Al Bilik passed away peacefully on May 28. Bilik began a long and distinguished career in the American labor movement in the 1950s as an organizer for the United Auto Workers. He served as Council Director for AFSCME in Cincinnati, and later as President of the AFL-CIO Labor Council there, building bridges between the labor, anti-poverty and civil rights movements, including leading a contingent of activists to join Rev. Martin Luther King''s march on Selma. In the early 1970s, Bilik moved to Washington to serve as Director of Organizing for AFSCME and oversaw a period of significant nationwide membership growth for the union. After a stint at AFSCME''s District Council 37 in New York City in the early 1980s, he moved to Washington in 1985, where he served as President of the AFL-CIO''s Public Employee Department and later as consultant for AFSCME District Council 20. "Al''s seemingly limitless energy for living life to the fullest, and his advocacy of basic human rights on the job and elsewhere, are an inspiration to all who have known and loved him," says the Washington Post obituary. Visitation hours are Thursday, June 2 and Friday, June 3, from 5 to 9 p.m. at Joseph Gawler & Sons Funeral Home in Washington. Donations should be sent to Bread for the City and Martha''s Table in lieu of flowers.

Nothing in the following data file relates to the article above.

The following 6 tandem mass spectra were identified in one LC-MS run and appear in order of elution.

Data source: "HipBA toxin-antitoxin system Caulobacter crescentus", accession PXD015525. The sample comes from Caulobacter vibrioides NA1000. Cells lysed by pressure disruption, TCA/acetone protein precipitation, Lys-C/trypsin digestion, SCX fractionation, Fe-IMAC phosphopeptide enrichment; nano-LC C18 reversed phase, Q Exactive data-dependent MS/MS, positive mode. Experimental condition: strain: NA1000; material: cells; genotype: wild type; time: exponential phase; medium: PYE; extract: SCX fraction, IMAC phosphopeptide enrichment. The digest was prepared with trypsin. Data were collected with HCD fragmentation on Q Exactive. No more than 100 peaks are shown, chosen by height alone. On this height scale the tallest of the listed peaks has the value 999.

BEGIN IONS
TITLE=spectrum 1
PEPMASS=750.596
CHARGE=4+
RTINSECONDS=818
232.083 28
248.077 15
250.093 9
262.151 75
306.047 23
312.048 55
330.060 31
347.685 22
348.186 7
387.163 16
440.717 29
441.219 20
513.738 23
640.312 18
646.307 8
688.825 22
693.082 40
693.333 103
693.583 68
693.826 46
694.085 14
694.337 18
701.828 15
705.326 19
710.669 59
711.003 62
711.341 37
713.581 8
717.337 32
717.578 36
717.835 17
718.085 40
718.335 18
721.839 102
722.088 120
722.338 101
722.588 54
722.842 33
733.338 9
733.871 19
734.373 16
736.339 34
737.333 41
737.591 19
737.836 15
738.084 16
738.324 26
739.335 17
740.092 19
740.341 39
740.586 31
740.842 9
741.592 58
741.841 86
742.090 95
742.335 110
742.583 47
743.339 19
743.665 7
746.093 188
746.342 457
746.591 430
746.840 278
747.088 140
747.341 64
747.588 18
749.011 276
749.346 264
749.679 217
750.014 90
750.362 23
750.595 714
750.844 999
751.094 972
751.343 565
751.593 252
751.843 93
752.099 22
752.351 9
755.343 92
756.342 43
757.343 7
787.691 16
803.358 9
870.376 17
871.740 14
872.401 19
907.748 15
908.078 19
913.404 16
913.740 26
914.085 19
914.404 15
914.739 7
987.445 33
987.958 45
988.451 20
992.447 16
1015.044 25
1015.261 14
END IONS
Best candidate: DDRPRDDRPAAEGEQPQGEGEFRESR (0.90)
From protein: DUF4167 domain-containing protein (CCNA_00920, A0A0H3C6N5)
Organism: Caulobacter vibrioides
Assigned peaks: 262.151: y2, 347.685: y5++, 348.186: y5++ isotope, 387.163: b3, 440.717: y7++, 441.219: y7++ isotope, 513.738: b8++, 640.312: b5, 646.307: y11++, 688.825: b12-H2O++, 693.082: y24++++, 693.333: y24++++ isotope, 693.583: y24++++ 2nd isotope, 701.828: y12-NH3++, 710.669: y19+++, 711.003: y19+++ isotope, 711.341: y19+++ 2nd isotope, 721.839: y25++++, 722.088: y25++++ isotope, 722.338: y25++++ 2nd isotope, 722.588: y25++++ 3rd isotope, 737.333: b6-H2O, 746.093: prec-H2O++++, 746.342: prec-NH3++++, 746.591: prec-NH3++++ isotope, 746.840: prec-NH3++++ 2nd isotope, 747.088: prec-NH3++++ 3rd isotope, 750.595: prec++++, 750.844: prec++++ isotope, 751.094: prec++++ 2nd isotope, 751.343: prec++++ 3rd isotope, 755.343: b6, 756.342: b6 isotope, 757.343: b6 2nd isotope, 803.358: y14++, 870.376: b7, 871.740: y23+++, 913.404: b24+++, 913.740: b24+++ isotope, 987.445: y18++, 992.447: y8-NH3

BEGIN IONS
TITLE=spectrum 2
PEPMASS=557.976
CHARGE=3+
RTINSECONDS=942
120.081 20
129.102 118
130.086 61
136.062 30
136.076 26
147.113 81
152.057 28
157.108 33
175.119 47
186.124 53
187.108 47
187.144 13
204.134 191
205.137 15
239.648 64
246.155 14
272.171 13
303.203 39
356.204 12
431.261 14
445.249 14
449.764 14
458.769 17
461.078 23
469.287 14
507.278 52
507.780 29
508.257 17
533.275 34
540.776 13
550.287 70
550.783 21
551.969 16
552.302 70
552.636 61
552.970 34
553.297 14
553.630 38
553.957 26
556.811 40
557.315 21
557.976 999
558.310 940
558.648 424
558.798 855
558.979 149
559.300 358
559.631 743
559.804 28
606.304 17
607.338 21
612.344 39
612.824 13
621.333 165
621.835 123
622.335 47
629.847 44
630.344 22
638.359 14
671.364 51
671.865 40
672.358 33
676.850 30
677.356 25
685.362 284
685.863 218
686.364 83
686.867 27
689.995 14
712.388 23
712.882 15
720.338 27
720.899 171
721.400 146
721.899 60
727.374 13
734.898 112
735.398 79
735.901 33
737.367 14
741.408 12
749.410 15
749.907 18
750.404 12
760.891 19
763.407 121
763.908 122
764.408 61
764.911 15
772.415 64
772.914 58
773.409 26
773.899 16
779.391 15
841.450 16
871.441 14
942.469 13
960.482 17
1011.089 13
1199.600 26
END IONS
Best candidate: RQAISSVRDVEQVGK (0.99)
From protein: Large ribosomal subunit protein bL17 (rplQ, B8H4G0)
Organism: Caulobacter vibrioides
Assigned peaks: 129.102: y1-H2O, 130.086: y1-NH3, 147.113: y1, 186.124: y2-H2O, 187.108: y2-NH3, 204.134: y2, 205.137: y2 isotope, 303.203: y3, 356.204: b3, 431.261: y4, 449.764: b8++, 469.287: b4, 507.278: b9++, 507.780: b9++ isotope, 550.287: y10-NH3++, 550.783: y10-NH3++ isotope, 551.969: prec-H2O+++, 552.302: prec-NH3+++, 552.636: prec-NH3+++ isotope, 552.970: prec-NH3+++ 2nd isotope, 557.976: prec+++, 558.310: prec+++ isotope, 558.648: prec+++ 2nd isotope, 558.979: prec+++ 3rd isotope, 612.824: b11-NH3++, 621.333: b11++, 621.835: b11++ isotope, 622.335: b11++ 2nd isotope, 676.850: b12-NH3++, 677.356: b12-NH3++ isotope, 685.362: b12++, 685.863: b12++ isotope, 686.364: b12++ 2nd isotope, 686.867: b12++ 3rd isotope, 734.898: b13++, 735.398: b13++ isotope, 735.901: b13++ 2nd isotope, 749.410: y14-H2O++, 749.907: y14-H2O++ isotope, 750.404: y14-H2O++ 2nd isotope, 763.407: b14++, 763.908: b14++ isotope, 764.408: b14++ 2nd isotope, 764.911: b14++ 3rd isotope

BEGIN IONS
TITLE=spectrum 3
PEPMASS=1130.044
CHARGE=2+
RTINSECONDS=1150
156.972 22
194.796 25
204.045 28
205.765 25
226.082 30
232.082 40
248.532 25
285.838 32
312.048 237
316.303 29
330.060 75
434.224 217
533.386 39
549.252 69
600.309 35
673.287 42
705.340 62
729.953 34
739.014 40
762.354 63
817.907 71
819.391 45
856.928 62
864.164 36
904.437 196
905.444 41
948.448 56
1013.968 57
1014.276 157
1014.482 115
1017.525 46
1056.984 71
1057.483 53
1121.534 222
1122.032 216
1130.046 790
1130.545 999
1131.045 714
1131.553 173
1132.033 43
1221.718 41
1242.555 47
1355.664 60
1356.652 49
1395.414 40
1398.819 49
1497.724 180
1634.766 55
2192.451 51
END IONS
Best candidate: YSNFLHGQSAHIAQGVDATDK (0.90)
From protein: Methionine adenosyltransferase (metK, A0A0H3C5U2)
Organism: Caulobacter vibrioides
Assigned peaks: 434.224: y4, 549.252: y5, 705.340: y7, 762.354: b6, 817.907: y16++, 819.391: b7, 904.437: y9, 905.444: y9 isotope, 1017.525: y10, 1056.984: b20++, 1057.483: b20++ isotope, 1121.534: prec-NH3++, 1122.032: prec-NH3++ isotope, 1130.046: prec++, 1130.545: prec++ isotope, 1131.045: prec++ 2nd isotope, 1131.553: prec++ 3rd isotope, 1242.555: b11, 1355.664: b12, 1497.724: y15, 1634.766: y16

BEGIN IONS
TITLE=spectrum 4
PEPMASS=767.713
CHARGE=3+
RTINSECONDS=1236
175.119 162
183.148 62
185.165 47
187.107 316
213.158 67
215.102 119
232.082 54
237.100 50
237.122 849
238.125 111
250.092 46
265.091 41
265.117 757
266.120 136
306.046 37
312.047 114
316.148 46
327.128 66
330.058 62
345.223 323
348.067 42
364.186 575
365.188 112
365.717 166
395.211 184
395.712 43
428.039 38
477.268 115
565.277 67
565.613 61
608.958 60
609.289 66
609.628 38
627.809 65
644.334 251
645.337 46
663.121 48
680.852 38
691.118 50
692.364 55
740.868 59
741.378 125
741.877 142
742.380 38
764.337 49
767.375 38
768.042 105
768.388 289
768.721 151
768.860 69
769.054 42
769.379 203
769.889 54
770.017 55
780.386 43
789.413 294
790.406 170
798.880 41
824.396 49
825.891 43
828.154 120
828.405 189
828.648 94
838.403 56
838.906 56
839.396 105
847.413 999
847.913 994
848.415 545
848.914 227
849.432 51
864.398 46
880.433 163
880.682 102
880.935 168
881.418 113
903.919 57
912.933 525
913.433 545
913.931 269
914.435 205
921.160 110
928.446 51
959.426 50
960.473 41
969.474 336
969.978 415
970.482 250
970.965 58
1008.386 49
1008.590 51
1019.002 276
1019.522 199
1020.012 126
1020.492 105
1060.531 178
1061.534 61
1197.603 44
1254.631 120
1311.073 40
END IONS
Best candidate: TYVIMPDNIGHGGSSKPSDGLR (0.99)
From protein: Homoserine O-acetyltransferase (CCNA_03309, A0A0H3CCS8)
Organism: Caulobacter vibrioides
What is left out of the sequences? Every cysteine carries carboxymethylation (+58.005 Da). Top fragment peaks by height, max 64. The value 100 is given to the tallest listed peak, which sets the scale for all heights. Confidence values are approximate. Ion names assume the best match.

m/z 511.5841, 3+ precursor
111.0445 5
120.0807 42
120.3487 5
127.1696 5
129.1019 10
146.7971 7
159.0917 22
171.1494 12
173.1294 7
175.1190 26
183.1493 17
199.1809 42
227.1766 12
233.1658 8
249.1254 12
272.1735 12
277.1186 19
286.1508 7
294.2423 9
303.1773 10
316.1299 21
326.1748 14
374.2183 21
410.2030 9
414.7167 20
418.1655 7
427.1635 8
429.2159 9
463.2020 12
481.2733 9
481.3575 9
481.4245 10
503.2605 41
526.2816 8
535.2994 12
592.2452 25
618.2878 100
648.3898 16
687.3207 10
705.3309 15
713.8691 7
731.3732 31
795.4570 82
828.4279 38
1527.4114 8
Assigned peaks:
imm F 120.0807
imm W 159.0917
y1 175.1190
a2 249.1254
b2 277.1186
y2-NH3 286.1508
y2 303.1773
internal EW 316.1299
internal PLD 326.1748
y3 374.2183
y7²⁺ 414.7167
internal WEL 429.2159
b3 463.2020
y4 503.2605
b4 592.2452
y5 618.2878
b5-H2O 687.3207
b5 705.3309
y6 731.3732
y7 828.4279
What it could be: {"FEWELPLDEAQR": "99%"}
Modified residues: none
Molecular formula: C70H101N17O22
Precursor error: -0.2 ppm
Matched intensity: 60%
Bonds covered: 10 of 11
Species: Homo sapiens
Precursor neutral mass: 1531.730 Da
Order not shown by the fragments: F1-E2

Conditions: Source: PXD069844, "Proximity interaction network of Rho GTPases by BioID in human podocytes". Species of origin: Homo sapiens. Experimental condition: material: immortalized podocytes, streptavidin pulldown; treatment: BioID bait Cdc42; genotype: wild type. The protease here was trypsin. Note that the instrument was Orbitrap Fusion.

The passing of NOVA Labor's first president, Robert McCeney, is being felt by the Virginia labor movement, reports NoVA Labor president Dan Duncan. "Bob was the first president of the Northern VA Central Labor Council and held the office for 10 years," says Duncan. "He helped build the council into a respected labor organization." As President of the National Association of Letter Carriers Branch 3520 for nearly 40 years, "Brother McCeney dedicated his career to improving the lives of Virginia’s working families," said Doris Crouse-Mays, President of the Virginia AFL-CIO, where McCeney was a longtime executive board member.